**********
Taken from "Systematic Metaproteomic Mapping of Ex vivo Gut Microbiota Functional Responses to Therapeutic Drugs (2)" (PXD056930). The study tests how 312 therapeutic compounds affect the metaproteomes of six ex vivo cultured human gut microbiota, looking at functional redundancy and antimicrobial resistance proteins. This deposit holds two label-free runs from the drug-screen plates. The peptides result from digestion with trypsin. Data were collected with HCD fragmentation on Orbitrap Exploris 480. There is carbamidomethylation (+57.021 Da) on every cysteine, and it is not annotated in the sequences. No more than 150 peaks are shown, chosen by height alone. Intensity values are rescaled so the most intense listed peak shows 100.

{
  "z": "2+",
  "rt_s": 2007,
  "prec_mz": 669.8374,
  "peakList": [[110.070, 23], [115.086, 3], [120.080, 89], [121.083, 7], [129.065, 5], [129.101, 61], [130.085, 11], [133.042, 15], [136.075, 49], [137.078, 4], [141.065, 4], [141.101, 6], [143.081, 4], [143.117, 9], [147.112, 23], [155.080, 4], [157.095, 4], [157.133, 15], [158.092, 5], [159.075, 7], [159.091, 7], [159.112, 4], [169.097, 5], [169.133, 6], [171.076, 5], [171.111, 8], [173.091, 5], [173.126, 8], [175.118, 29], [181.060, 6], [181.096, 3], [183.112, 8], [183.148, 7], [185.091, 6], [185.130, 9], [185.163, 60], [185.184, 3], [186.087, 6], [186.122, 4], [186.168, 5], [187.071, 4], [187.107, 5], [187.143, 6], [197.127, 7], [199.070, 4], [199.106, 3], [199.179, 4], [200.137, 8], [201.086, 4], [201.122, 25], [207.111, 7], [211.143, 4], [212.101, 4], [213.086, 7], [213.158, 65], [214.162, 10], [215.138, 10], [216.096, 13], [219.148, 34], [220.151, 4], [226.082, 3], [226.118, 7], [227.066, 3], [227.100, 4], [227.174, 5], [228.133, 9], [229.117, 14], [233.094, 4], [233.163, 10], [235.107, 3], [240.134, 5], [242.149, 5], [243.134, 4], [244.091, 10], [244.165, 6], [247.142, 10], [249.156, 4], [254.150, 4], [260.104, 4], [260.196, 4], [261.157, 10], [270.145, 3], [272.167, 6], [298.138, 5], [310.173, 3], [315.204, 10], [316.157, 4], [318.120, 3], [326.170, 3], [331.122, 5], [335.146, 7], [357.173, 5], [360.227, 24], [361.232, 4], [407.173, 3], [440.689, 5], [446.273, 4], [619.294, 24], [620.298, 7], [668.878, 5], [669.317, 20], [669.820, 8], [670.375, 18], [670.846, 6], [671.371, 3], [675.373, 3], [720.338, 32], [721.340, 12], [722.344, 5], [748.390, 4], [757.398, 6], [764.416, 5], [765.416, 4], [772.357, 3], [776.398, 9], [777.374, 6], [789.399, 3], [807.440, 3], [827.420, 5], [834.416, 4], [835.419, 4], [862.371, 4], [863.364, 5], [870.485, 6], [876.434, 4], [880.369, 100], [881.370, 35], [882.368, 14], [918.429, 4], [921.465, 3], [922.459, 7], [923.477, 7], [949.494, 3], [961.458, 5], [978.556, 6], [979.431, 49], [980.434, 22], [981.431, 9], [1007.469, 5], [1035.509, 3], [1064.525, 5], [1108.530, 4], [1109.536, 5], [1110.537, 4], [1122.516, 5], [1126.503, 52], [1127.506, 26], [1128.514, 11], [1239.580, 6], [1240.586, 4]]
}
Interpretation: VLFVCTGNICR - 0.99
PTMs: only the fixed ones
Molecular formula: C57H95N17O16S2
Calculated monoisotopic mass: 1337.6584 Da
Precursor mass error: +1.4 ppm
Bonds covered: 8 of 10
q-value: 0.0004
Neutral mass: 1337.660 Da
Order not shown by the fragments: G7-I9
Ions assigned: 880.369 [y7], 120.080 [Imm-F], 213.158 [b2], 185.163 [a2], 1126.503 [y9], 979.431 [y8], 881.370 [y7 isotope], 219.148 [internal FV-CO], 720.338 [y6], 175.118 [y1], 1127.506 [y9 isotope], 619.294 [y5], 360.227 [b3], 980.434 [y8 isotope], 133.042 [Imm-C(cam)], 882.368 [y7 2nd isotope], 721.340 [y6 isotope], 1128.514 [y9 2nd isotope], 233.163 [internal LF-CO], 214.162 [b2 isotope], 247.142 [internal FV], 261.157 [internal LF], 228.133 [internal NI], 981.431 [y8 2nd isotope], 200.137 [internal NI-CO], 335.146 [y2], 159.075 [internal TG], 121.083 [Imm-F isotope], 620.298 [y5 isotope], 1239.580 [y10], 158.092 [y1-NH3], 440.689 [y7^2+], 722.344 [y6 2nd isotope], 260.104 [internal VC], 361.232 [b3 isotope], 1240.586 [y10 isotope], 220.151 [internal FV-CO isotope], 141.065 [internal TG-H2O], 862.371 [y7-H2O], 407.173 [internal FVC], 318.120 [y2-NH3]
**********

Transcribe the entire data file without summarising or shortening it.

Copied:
Taken from "Systematic Metaproteomic Mapping of Ex vivo Gut Microbiota Functional Responses to Therapeutic Drugs (2)" (PXD056930). The study tests how 312 therapeutic compounds affect the metaproteomes of six ex vivo cultured human gut microbiota, looking at functional redundancy and antimicrobial resistance proteins. This deposit holds two label-free runs from the drug-screen plates. The peptides result from digestion with trypsin. Data were collected with HCD fragmentation on Orbitrap Exploris 480. There is carbamidomethylation (+57.021 Da) on every cysteine, and it is not annotated in the sequences. No more than 150 peaks are shown, chosen by height alone. Intensity values are rescaled so the most intense listed peak shows 100.

{
  "z": "2+",
  "rt_s": 2007,
  "prec_mz": 669.8374,
  "peakList": [[110.070, 23], [115.086, 3], [120.080, 89], [121.083, 7], [129.065, 5], [129.101, 61], [130.085, 11], [133.042, 15], [136.075, 49], [137.078, 4], [141.065, 4], [141.101, 6], [143.081, 4], [143.117, 9], [147.112, 23], [155.080, 4], [157.095, 4], [157.133, 15], [158.092, 5], [159.075, 7], [159.091, 7], [159.112, 4], [169.097, 5], [169.133, 6], [171.076, 5], [171.111, 8], [173.091, 5], [173.126, 8], [175.118, 29], [181.060, 6], [181.096, 3], [183.112, 8], [183.148, 7], [185.091, 6], [185.130, 9], [185.163, 60], [185.184, 3], [186.087, 6], [186.122, 4], [186.168, 5], [187.071, 4], [187.107, 5], [187.143, 6], [197.127, 7], [199.070, 4], [199.106, 3], [199.179, 4], [200.137, 8], [201.086, 4], [201.122, 25], [207.111, 7], [211.143, 4], [212.101, 4], [213.086, 7], [213.158, 65], [214.162, 10], [215.138, 10], [216.096, 13], [219.148, 34], [220.151, 4], [226.082, 3], [226.118, 7], [227.066, 3], [227.100, 4], [227.174, 5], [228.133, 9], [229.117, 14], [233.094, 4], [233.163, 10], [235.107, 3], [240.134, 5], [242.149, 5], [243.134, 4], [244.091, 10], [244.165, 6], [247.142, 10], [249.156, 4], [254.150, 4], [260.104, 4], [260.196, 4], [261.157, 10], [270.145, 3], [272.167, 6], [298.138, 5], [310.173, 3], [315.204, 10], [316.157, 4], [318.120, 3], [326.170, 3], [331.122, 5], [335.146, 7], [357.173, 5], [360.227, 24], [361.232, 4], [407.173, 3], [440.689, 5], [446.273, 4], [619.294, 24], [620.298, 7], [668.878, 5], [669.317, 20], [669.820, 8], [670.375, 18], [670.846, 6], [671.371, 3], [675.373, 3], [720.338, 32], [721.340, 12], [722.344, 5], [748.390, 4], [757.398, 6], [764.416, 5], [765.416, 4], [772.357, 3], [776.398, 9], [777.374, 6], [789.399, 3], [807.440, 3], [827.420, 5], [834.416, 4], [835.419, 4], [862.371, 4], [863.364, 5], [870.485, 6], [876.434, 4], [880.369, 100], [881.370, 35], [882.368, 14], [918.429, 4], [921.465, 3], [922.459, 7], [923.477, 7], [949.494, 3], [961.458, 5], [978.556, 6], [979.431, 49], [980.434, 22], [981.431, 9], [1007.469, 5], [1035.509, 3], [1064.525, 5], [1108.530, 4], [1109.536, 5], [1110.537, 4], [1122.516, 5], [1126.503, 52], [1127.506, 26], [1128.514, 11], [1239.580, 6], [1240.586, 4]]
}
Interpretation: VLFVCTGNICR - 0.99
PTMs: only the fixed ones
Molecular formula: C57H95N17O16S2
Calculated monoisotopic mass: 1337.6584 Da
Precursor mass error: +1.4 ppm
Bonds covered: 8 of 10
q-value: 0.0004
Neutral mass: 1337.660 Da
Order not shown by the fragments: G7-I9
Ions assigned: 880.369 [y7], 120.080 [Imm-F], 213.158 [b2], 185.163 [a2], 1126.503 [y9], 979.431 [y8], 881.370 [y7 isotope], 219.148 [internal FV-CO], 720.338 [y6], 175.118 [y1], 1127.506 [y9 isotope], 619.294 [y5], 360.227 [b3], 980.434 [y8 isotope], 133.042 [Imm-C(cam)], 882.368 [y7 2nd isotope], 721.340 [y6 isotope], 1128.514 [y9 2nd isotope], 233.163 [internal LF-CO], 214.162 [b2 isotope], 247.142 [internal FV], 261.157 [internal LF], 228.133 [internal NI], 981.431 [y8 2nd isotope], 200.137 [internal NI-CO], 335.146 [y2], 159.075 [internal TG], 121.083 [Imm-F isotope], 620.298 [y5 isotope], 1239.580 [y10], 158.092 [y1-NH3], 440.689 [y7^2+], 722.344 [y6 2nd isotope], 260.104 [internal VC], 361.232 [b3 isotope], 1240.586 [y10 isotope], 220.151 [internal FV-CO isotope], 141.065 [internal TG-H2O], 862.371 [y7-H2O], 407.173 [internal FVC], 318.120 [y2-NH3]